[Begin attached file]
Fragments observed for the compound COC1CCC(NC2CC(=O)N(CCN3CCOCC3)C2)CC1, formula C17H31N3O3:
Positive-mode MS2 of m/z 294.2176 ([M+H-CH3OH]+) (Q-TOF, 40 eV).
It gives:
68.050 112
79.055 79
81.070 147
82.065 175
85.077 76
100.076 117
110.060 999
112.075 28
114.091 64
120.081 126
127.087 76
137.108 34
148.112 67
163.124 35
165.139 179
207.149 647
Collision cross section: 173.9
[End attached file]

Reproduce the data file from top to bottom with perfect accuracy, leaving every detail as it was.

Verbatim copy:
Fragments observed for the compound COC1CCC(NC2CC(=O)N(CCN3CCOCC3)C2)CC1, formula C17H31N3O3:
Positive-mode MS2 of m/z 294.2176 ([M+H-CH3OH]+) (Q-TOF, 40 eV).
It gives:
68.050 112
79.055 79
81.070 147
82.065 175
85.077 76
100.076 117
110.060 999
112.075 28
114.091 64
120.081 126
127.087 76
137.108 34
148.112 67
163.124 35
165.139 179
207.149 647
Collision cross section: 173.9